It’s mighty hard to set major league records when you’re crouched down in a U-boat with bombs bursting around it. But somehow, inexplicably, Mr. Bob Feller of the Cleveland Indians managed to do pretty well in that department even though he spent the prime of his career some 3,000 miles from the nearest American League ball park.
Feller was a 16-year-old farm boy from Van Meter, Iowa when he signed with the Indians in 1935. He may have been a little wet behind the ears, but his fastball was that of a hardened veteran.
In a 1936 exhibition game against St. Louis, a then 17-year-old Feller struck out eight batters in just three innings of work. Performances like these became more and more common for the young phenom, netting him the goofy (and somewhat pornographic) nickname “Rapid Robert.” It also earned him comparisons to some of the premiere strikeout pitchers in baseball history, such as one known to most as Big Train.
“He (Feller) was the fastest pitcher I’d ever seen,” former AL umpire Bill Ormsby once said, “Walter Johnson included.”
In 1938, Feller notched a lasting statistic into the record books when he struck out 18 hitters in a season finale at Detroit. The total tied the original record set by Henry Porter back in 1884.
A quick side note, and one of the only knocks on the nearly invincible Feller, was that the Tigers actually beat him in the game in which he fanned 18, mostly because of erratic control. Feller set the dubious record for walks in a season with 208 that same year.
Then he promptly went out the following season and became the first pitcher ever to win 20 games before the age of 21.
In 1940, Feller registered another first. This time spinning the American League’s first ever Opening Day no-hitter.
And then he went off to war for four consecutive seasons of baseball.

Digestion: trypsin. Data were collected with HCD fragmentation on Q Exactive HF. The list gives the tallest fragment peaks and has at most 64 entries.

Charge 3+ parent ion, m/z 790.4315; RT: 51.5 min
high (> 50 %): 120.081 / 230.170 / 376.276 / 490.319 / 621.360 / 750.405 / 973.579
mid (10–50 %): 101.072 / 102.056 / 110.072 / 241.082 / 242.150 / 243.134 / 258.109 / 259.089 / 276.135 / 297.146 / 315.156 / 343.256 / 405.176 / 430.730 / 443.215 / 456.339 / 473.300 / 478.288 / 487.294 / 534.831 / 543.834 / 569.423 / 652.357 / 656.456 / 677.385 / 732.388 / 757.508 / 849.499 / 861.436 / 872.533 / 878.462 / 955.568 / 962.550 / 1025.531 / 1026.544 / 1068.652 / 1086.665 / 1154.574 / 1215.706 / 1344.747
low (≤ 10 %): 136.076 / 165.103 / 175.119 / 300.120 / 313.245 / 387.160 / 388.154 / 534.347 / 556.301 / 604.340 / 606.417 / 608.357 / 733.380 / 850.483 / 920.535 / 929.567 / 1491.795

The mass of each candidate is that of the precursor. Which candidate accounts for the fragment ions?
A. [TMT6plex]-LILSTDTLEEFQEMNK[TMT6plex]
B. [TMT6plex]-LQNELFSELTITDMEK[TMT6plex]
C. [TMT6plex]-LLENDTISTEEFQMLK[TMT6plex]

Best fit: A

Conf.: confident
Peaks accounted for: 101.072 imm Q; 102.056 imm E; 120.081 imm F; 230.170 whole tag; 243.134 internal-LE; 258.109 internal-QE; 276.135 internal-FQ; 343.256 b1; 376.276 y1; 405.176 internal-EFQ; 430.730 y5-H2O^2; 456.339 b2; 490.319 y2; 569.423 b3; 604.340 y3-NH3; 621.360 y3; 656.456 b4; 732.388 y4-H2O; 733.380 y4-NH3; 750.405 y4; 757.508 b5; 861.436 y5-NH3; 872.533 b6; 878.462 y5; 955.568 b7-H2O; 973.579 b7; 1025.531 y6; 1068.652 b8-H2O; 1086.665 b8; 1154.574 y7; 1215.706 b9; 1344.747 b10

He was 22 years old, in the prime of his career, and he already had 107 wins and 1,233 Ks under his belt. But he decided to enlist in the Navy out of principle, and before it became fashionable for ball players to do so. In fact, he was the very first big leaguer to enlist for active duty after the attack on Pearl Harbor. He served as a gunner aboard the USS Alabama and picked up eight battle stars along the way.
His triumphant return to the diamond in 1946 yielded 26 wins and 348 strikeouts. It was the “Van Meter Heater’s” greatest campaign on the books. Feller’s status in the league from then until his retirement in 1956 was consistently among the elite pitchers in baseball.
He threw two more no-hitters to go along with 12 one-hitters, and he added another 133 wins to bring his career total to 266. He fanned 1,000 more batters to finish with 2,581.
These were all numbers quite worthy of induction into the Hall. And without too much suspense, Feller made it on the first try in 1962.
But still, there are questions that will always linger above Feller’s plaque in Cooperstown:
What could Rapid Robert have accomplished in the four seasons he spent defending his country? Could he have left the 300 wins plateau in the dust? Could he have eclipsed 3,500 strikeouts? Would he now be considered the greatest pitcher in major league history?
We’ll never know. What we do know is that Bob Feller was one of the best damn pitchers to ever toe the rubber.
And he was a hero to boot.